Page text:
Touring the Dillon marina in the wrong direction--a cyclist's dodgy memory of a good day

I belong to the Boulder Cycling Club and am actually a board member, which means I have a little more obligation to get organized and lead rides occasionally.  Suggesting and putting together the route isn't as big of a challenge as it is keeping everyone more or less together on the ride and preventing speedsters from blowing up the group. Fortunately, our ride out at Dillon started off and stayed fairly mellow except for the ascent up Swan, which left me gulping huge lungfuls of smoky air.

A group  of five of us rolled out from the Dillon amphitheater around 10 and headed west, contrary to my suggestion that we head east and descend Swan. The group seemed to think there wasn't a shoulder on the way up to Swan about which they were sorely and regretfully wrong. But lessons were learned all round and the view was brilliant enough to blow any thoughts of reprisal completely out of my mind.  The marina was a gorgeous summer blue, the range encircling the water was a hard grey and the clouds promised just enough shade.


It was a gorgeous spin and there were different paths that peeled  off towards Frisco, Breckenridge and other places. In fact, the weekend we were there, the Guitar Town festival was going on in Breck, which would have been fun to attend. As it was, the Dillon Amphitheater was hosting some sort of Sunday church revival with live music; I saw someone with a tambourine headed towards the stands.

The 19-mile loop took a little less than two hours and that included regroups and polite discourse about a wrong turn. The route was fairly busy with other cyclists, large strollers, and runners but everyone played nice.  We ended up at the Tiki bar overlooking the marina, where we didn't see any Tikis and no one drank. But the food wasn't bad and everyone got the chance to recover a bit before spending the next 2-days on HWY 70 to head home.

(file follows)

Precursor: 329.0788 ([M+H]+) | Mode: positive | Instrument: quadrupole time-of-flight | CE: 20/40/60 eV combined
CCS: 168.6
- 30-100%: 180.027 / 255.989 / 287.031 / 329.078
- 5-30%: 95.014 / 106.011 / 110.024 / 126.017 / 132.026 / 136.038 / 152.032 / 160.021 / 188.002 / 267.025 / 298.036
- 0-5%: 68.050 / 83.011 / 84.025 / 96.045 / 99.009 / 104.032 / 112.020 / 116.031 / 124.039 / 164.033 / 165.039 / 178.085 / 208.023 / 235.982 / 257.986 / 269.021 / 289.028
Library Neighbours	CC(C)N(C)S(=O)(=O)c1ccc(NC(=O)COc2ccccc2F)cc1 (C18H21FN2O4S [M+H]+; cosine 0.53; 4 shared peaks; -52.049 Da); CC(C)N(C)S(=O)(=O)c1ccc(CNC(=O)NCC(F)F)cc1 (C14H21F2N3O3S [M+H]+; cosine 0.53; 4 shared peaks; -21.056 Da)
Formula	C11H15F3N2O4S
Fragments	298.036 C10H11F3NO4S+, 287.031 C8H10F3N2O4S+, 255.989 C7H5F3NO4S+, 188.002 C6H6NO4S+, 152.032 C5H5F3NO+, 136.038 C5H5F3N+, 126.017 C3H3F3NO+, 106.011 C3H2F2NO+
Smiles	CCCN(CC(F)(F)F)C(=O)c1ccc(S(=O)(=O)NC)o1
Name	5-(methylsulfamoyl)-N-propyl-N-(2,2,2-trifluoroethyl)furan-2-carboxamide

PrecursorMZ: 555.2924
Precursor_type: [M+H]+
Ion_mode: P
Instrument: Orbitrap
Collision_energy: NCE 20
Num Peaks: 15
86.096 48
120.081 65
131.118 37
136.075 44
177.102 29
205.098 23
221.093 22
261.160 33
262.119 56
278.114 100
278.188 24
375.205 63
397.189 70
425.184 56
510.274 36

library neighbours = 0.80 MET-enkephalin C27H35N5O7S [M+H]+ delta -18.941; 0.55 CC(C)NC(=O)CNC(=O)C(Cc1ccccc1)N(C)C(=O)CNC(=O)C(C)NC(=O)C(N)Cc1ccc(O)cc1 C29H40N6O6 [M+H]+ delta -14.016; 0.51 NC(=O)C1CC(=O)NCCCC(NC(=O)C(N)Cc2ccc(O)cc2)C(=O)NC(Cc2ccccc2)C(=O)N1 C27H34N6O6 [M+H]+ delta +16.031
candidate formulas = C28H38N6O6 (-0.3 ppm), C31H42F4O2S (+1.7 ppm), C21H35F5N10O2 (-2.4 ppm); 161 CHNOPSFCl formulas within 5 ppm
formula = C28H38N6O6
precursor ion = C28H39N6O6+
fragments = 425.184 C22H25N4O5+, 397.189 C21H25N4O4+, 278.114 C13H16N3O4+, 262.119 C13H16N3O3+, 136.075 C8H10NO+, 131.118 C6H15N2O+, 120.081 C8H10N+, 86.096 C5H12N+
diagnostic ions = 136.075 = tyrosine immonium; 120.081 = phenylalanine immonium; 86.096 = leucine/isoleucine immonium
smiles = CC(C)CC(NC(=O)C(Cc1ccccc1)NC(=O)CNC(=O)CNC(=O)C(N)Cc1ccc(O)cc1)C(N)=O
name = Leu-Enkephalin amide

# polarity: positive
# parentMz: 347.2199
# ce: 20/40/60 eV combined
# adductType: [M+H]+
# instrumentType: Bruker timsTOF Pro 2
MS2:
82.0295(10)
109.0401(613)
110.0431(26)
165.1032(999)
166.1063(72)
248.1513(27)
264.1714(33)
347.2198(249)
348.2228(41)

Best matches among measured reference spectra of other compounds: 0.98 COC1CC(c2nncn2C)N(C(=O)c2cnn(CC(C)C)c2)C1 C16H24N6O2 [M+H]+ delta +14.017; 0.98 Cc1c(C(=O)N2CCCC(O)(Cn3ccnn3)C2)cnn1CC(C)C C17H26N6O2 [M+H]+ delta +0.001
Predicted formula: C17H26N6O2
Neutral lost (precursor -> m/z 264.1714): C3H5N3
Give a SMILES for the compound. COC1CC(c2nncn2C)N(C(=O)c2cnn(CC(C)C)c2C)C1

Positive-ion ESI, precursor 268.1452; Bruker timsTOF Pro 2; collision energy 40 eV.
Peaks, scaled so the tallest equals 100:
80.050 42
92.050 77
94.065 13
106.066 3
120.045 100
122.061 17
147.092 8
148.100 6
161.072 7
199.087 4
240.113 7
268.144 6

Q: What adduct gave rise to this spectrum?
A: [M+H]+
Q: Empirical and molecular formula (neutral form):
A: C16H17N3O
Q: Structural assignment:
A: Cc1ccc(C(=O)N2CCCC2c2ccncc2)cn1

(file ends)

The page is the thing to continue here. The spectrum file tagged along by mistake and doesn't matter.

Mountain morning: coffee, sketching and autumn colors

The artist unfolded the easel on the high balcony of the rental where she was staying.  She chose the western view that held the morning sun in its strong golden autumnal gaze.  The second-hand easel had worn its joints and she had to gently lock the hinges in place to secure it.  The artist placed her blank canvas onto the easel and stepped back. She grabbed her mug of coffee and inhaled deeply the fragrant aroma, suspended it seemed in heavy mountain air.

Her eyes scanned the scene. An old farm house, sheltered and held by a strand of aspens turning green to gold. She took up her pencil and began to sketch and feel the sspen leaves shimmering and twinkling in the golden morning light. She caught whispers of her old landlord below murmuring to his cat and heard the clink and splash of a water bowl being refilled. She paused as she began to block out areas of the canvas to hold the dark, secretive mountain range at the back and the tall majestic spruce heavy with pines to the side of the house. The stately, deep-green branches offered shelter to the wild grasses and birds from the cool mountain wind.

The paper was rough and the artist could feel the pencil pulling the outline of leaves, branches, windowsills and porches out of and across the paper. The wind picked up; she squinted into the sun as she grabbed her coat closer around her. She felt and saw alternating casts of shadow and light move across the paper, the scene and her own canvas. Slowly, the tender strokes of her pencil began to reveal the daintiness of fall-colored leaves, the upright bearing of the aspen trunk and the weathering of the wood and paint around windows and eaves. She inhales deeply and exhales more deeply, noticing the dark clouds moving in from the west. The light swiftly changing, the coffee getting cold, she moves across the canvas capturing the ephemeral moment of a mountain morning.